Anti-terror law shouldn’t be misused to curb dissent: Chandrachud

‘Deprivation of liberty for even a single day is one too many. We must always be mindful of the deeper systemic issues of our decisions,’ says Justice DY Chandrachud

India's Constitution is focused on a deep commitment to and respect for human rights, said Justice Chandrachud. Representational Visual

Supreme Court Judge Justice DY Chandrachud said on Monday (July 12) that anti-terror law should not be “misused for quelling dissent.” He was addressing an event on the legal ties between India and the United States, NDTV reported.

“Criminal law, including anti-terror legislation, should not be misused for quelling dissent or harassment to citizens. As I noted in my judgment in Arnab Goswami vs the State, our courts must ensure that they continue to remain the first line of defence against the deprivation of liberty of citizens,” Justice Chandrachud said.

“Deprivation of liberty for even a single day is one too many. We must always be mindful of the deeper systemic issues of our decisions,” he added.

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Also read: When state strikes: How UAPA locks one up with almost nil chance for bail

The event was organized by the American Bar Association’s International Law Section, the Chartered Institute of Arbitrators India, and the Society of Indian Law Firms (SILF).

His remarks at the Indo-US Joint Summer Conference on Indo-US legal ties came days after the death of social activist Stan Swamy, who was arrested under the Unlawful Activities Prevention Act in the Elgar Parishad case last year. He died last week in Mumbai even as he fought for bail on health grounds.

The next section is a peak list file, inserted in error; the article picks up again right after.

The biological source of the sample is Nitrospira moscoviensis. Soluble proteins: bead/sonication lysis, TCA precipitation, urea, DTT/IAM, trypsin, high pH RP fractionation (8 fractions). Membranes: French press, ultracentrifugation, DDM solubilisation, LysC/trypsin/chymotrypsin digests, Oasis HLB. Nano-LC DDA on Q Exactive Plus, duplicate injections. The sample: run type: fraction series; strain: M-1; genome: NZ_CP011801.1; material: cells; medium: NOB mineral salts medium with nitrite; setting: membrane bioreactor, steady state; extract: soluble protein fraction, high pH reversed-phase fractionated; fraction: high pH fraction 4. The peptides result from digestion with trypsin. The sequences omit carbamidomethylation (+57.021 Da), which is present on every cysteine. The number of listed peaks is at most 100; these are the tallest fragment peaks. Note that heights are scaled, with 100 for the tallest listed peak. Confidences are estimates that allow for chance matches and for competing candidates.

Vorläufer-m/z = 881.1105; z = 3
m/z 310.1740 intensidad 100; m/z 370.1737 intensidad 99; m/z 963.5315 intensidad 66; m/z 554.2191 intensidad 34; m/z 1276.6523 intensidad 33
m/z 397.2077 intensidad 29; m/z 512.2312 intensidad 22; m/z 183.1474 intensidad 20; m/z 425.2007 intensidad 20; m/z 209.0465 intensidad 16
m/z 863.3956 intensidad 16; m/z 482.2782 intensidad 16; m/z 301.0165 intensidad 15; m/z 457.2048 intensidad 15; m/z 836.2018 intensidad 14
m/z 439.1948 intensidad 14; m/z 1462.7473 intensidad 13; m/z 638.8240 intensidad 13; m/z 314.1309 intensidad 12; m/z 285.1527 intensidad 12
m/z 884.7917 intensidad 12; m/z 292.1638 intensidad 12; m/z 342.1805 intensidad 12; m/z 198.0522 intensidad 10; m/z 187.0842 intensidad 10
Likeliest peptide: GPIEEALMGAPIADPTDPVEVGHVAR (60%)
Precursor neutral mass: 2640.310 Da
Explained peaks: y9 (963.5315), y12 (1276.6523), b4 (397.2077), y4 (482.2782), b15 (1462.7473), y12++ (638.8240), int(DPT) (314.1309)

Then, there was the case of Assam leader Akhil Gogoi. He was freed after one-and-a-half years over violent protests against the controversial Citizenship Amendment Act. He has pledged to continue his fight against the UAPA misuse.

Also read: Fix liability for misuse of UAPA by police, politicians

In another case, a Kashmiri man was released a few weeks back after a legal fight of 11 years on being found innocent.

Justice Chandrachud said the United States is a torchbearer in promoting liberty, freedom of speech and expression and religious peace. “India, being the largest democracy, represents ideals of multicultural, pluralist society where the Constitution are focused on a deep commitment to and respect for human rights,” he said.

The top courts in India and the United States have “both been termed as the most powerful courts in terms of their own might,” Justice Chandrachud further said, adding the US “influence on Indian jurisprudence cannot be understated”.

“It has contributed to the heart and soul of the Indian constitution,” he said.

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